With plans to expand into other markets in the near future, Chen is also hopeful that the Singapore brand mark may provide Kydra an opportunity to use Singapore’s reputation for quality, and allow it to establish trust early with new markets. As an activewear and sportwear brand, Kydra targets young working professionals with a keen interest in fitness, and are usually active and adventurous in their daily lives.
Chen told Marketing that the implementation of the brand mark will add brand credibility, which is "possibly the main goal of any young brand". If the consumer trusts the brand mark, it breaks the initial hurdle of gaining a new customer’s trust, he added. "If the brand mark is promoted properly and achieves this credibility, placing the mark on our consumer touchpoints will hopefully be sufficient," Chen said, quickly noting that this change will not happen overnight.
Additionally, Chen foresees having the Singapore brand mark displayed on its B2B and business channels. This would be helpful in attracting potential investors and industry partners, and recognition of the brand in the industry will be amplified. This is assuming the brand mark becomes a benchmark which brands are being judged on for being great companies, instead of their products alone.
A young brand with the brand mark might be able to open doors they wouldn’t have been able to without the mark.
Showing its support to the brand mark as well is Tiger Beer, a brand which originated from Singapore and now has presence in more than 60 countries. Speaking to Marketing, a spokesperson said the brand understands the challenges that local brands encounter in the face of international competition and fully supports the government’s efforts to promote local brands and products in the global market.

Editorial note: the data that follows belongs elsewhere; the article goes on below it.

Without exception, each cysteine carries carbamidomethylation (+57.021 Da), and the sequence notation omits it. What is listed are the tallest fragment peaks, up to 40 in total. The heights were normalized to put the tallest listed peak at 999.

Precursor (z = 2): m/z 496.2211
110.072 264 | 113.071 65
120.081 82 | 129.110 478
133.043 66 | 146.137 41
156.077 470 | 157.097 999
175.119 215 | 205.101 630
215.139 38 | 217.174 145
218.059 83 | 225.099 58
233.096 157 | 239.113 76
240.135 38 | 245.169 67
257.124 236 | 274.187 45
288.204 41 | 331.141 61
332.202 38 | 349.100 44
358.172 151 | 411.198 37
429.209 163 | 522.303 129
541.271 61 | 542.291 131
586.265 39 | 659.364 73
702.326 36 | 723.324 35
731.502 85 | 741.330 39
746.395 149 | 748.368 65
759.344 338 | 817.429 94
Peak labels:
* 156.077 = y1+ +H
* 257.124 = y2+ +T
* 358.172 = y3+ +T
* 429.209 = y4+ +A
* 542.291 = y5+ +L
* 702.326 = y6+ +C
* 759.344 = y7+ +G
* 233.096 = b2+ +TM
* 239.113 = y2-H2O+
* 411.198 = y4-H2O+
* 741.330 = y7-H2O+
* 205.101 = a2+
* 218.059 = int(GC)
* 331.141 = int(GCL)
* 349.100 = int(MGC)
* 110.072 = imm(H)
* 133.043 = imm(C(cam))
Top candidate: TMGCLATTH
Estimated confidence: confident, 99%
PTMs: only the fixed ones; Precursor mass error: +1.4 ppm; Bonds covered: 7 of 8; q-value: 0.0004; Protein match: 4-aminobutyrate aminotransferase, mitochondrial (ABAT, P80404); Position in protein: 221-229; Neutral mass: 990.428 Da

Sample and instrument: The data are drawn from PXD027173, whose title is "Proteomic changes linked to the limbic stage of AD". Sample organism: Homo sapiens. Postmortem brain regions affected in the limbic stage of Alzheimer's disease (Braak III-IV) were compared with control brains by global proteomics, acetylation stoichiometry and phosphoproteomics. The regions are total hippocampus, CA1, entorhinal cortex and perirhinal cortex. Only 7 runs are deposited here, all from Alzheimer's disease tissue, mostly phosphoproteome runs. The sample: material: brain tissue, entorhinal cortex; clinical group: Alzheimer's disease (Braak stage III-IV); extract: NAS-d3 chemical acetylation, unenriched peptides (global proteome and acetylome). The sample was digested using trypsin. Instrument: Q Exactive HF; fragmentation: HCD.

The spokesperson added: “We are fiercely proud of our local heritage and are committed to championing all things local – be it nurturing local talents, promoting street food, or supporting the local community.”
Although brands are generally supportive of this move by the government, they are also aware that it is still in its infancy stage, and the impact of the implementation may vary for different brands. When asked of the possible impact this brand mark will have on local brands, Tiger Beer’s spokesperson said it will have to wait for more details to be shared around the official launch and roll-out of the brand mark before determining its true impact on local brands and on Tiger Beer specifically.
Other than local brands, the move from the government has also gained approving nods from branding players in the industry. In a previous conversation with Marketing, most branding players see the move as a logical, timely, and right one. While most of them commented that the mark can help elevate the branding of locally-produced products and give it a fighting chance on a regionally or international platform, Wong Mei Wai, founder, CEO and chief change catalyst of brand change consultancy APAC Global Advisory also cautioned that this implementation of brand mark seem to be a short-term solution.
“What we appear to be doing now is to give our local brand equity a ‘shot in the arm’, due to the pandemic and a need to support brands in this environment, through ‘injecting’ deserving local brands with the Singapore brand equity,” she had said.
"The implementation of the Singapore brand mark needs to be curated so that 'sticking' the mark on, for example, packaging carries meaning beyond the optics - only then can we properly claim to have started that journey to significance for 'Made in Singapore', 'Validated by Singapore' or 'Approved by Singapore', leveraging in what we are known for (such as trust and assurance)."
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(Photo courtesy: 123RF)